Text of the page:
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Falls Church Police Must Meet Quota For Tickets

By Tom Jackman
Washington Post Staff Writer
Sunday, August 8, 2004; Page C01

It's not unusual for patrol officers in the city of Falls Church to hand a motorist two, three or even four tickets during one traffic stop. Drivers sometimes ask Officer Scott Rhodes whether he's trying to fill some sort of quota.

"I answer the citizens honestly," said Rhodes, who is president of the Falls Church Coalition of Police union. "Did I write them because of a quota? Yes, sir, I did."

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Falls Church police require patrol officers to write an average of three tickets, or make three arrests, every 12-hour shift, and to accumulate a minimum total of 400 tickets and arrests per year. In terms of quotas, writing a ticket for a broken taillight carries the same weight as an arrest for armed robbery.

Failure to meet the quotas results in an automatic 90-day probationary period with no pay raise and a possible demotion or dismissal if ticket or arrest numbers aren't immediately raised to acceptable levels. Vacation time, extended leave or military duty doesn't reduce the quota, union officials said -- patrol officers still are required to meet the annual ticket or arrest numbers, meaning they must write more tickets when they return to the streets to compensate for their time away.

Falls Church officials defended the two-year-old practice, saying the approximately 10,000 city residents wanted aggressive traffic enforcement across their 2.2 square miles. The city's main streets and neighborhoods often are used as "cut-throughs" because they are near two Metro stops, Interstate 66 and the Seven Corners Shopping Center. Police Chief Robert T. Murray said the city does not have much serious crime, and "all of the officers know that traffic is a big issue with the community."

Murray said the quotas are relaxed for officers who take vacation or leave, but union officials said that was false. The union cited numerous examples -- including officers who had been injured, on pregnancy leave, even on temporary Marine duty -- who were ordered to reach their annual numbers or face disciplinary action and little or no pay raise.

Murray said police established the quotas "to show what the officer's doing, to make sure their time is accounted for." He said that officers should have little trouble writing three tickets in a 12-hour shift, particularly on such heavily traveled streets as Broad Street (Route 7) and Lee Highway, and that he has received no complaints from citizens.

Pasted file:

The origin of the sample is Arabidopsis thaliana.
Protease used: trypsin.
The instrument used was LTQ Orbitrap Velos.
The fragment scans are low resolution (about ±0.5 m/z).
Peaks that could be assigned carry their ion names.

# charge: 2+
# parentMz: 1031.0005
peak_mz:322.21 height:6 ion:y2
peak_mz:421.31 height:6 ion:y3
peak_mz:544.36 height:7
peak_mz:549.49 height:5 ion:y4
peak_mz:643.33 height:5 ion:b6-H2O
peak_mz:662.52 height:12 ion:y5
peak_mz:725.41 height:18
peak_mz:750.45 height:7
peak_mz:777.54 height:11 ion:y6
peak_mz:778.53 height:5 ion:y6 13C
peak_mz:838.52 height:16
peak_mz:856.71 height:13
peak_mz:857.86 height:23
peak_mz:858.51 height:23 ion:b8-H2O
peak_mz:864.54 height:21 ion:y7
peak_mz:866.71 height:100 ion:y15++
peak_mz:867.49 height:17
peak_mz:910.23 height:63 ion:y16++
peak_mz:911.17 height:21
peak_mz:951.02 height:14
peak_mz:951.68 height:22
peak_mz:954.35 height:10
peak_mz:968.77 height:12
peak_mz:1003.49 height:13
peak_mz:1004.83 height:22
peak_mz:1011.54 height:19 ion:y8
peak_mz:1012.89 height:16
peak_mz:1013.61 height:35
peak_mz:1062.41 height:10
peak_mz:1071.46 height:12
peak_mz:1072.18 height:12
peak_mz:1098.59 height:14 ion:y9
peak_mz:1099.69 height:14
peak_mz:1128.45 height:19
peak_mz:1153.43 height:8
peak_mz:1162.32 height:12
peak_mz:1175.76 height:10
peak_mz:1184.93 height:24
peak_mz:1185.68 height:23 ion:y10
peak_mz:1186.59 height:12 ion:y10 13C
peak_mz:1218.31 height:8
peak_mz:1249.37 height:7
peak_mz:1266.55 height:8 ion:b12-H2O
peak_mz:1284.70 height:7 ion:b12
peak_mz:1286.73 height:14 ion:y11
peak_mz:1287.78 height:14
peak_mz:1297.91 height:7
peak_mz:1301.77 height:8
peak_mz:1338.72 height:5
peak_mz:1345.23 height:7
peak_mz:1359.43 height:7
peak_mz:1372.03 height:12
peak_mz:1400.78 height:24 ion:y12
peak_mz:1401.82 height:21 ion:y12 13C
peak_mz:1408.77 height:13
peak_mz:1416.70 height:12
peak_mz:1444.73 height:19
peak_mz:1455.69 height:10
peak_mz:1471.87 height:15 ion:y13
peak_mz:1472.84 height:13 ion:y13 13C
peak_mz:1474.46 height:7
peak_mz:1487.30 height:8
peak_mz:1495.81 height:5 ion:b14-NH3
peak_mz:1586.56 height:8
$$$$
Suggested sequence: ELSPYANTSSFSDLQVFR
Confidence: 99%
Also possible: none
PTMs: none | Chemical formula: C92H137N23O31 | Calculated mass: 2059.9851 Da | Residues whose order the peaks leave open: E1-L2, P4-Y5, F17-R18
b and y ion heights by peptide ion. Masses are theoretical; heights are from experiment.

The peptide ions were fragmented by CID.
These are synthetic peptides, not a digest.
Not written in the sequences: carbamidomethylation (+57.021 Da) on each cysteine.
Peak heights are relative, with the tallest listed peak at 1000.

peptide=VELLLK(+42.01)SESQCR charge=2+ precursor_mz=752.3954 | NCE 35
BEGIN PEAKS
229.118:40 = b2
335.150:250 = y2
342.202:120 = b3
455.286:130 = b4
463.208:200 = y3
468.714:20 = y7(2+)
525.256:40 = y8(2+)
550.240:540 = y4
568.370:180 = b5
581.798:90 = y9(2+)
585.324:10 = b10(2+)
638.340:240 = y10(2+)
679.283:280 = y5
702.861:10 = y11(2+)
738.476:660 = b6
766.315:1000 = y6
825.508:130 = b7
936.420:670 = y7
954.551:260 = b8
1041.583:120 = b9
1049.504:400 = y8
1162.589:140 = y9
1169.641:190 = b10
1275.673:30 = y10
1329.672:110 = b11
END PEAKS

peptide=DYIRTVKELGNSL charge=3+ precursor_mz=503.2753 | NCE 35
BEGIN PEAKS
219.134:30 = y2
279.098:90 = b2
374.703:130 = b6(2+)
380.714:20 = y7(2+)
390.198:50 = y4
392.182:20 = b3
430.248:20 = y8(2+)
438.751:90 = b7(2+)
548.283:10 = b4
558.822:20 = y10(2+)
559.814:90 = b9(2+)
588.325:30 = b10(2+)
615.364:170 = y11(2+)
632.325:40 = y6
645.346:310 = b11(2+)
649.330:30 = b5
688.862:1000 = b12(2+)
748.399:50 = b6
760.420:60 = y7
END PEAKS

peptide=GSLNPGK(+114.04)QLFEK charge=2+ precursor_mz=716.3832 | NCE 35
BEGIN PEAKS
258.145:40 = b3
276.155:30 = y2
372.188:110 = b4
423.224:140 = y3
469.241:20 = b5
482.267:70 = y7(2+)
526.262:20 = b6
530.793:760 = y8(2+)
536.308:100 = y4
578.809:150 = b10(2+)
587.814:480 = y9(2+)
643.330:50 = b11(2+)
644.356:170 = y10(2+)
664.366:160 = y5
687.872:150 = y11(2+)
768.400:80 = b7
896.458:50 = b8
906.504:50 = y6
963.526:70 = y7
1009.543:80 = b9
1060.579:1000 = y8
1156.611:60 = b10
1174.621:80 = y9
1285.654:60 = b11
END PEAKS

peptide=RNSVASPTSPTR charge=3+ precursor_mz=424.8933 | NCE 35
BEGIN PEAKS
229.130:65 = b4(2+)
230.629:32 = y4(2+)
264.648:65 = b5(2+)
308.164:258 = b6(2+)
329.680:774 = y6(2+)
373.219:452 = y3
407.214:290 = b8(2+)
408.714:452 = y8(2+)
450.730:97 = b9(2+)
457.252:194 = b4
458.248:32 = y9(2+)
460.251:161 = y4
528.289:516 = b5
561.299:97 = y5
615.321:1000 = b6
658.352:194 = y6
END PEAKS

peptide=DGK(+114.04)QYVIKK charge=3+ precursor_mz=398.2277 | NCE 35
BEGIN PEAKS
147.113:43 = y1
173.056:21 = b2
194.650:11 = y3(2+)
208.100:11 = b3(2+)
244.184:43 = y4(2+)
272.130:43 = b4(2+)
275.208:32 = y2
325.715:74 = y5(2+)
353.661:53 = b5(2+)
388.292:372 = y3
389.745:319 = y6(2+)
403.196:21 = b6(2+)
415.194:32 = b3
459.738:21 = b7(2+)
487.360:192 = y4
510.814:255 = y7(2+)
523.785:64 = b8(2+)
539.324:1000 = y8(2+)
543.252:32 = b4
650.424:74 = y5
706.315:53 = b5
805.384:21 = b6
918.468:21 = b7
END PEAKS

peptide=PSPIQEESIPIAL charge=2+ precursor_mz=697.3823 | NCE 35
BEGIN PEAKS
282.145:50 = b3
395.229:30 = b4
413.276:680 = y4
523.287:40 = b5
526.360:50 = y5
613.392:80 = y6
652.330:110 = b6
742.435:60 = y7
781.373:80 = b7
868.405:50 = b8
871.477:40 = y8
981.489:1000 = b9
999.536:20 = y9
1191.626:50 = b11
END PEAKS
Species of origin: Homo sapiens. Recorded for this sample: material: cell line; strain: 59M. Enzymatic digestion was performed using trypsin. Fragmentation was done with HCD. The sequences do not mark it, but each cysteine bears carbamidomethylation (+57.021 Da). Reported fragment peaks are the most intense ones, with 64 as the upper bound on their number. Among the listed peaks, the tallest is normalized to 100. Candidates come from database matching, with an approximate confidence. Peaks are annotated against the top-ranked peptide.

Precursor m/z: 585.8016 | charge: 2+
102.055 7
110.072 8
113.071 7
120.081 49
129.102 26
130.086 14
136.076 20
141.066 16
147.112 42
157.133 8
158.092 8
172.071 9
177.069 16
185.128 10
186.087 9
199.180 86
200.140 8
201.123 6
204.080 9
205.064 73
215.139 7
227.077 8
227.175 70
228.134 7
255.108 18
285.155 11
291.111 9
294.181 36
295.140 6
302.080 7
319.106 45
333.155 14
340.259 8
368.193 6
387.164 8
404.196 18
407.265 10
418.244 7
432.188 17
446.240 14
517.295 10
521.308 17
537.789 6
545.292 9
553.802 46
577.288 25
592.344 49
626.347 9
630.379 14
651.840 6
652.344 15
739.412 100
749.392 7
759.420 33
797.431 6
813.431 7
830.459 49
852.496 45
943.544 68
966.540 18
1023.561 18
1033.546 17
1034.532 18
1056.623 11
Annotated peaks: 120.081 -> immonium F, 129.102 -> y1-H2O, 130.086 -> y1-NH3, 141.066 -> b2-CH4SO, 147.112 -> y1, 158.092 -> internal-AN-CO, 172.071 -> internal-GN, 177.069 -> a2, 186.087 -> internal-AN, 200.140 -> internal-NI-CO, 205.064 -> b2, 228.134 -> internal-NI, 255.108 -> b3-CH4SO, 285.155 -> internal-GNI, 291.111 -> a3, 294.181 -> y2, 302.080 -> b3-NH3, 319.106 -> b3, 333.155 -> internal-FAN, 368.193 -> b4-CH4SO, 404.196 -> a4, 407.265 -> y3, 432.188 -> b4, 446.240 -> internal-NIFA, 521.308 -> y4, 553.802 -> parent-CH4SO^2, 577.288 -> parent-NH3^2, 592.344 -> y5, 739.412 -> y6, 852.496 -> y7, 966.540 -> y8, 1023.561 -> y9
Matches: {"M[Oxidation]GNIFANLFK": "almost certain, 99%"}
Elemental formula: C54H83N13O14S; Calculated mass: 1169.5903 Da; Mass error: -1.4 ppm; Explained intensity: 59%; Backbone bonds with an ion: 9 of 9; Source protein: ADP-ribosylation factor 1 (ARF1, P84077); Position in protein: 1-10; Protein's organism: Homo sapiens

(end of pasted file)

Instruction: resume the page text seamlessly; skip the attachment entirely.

Mayor Dan Gardner agreed and said, "I'm quite pleased with the performance of our police across the board."

Most area police departments said they do not use ticket or arrest quotas to evaluate an officer's productivity. The use of ticket quotas was largely discarded by police commanders in the 1980s because it was seen as an inaccurate way to measure an officer's performance and as an incentive that distracted officers from doing more important work.

Falls Church police union officials said the quota policy discourages patrol officers from such measures as following a weaving, and possibly drunk, driver when they can spot a car with a burned-out headlight. A DWI arrest takes a minimum of four hours to process, but carries no more value at raise -- and promotion -- time than a 10-minute headlight ticket, Rhodes said.

Officer Markus Bristol, vice president of the police union, said, "It's just sickening to me. I deal with the general public; the vast majority are hard-working." Bristol said he wanted to spend more time establishing contacts with the growing Latino community, "but I've got to get out there and write those tickets."

Chuck Wexler, executive director of Police Executive Research Forum, a Washington company that consults with police departments nationwide, said, "There's increased emphasis [among police] on collecting data to measure performance," driven by improvements in technology and creative uses of that technology.

"But there's a fine line," Wexler added, "between legitimate reasons for gathering information to measure performance and establishing arbitrary quotas, which pretty much have not been used for some time."

In Baltimore, sergeants in one district recently ordered their officers to make two arrests per week and established other weekly performance quotas. When the quotas were made public last month, police commanders and the mayor immediately ordered them eliminated.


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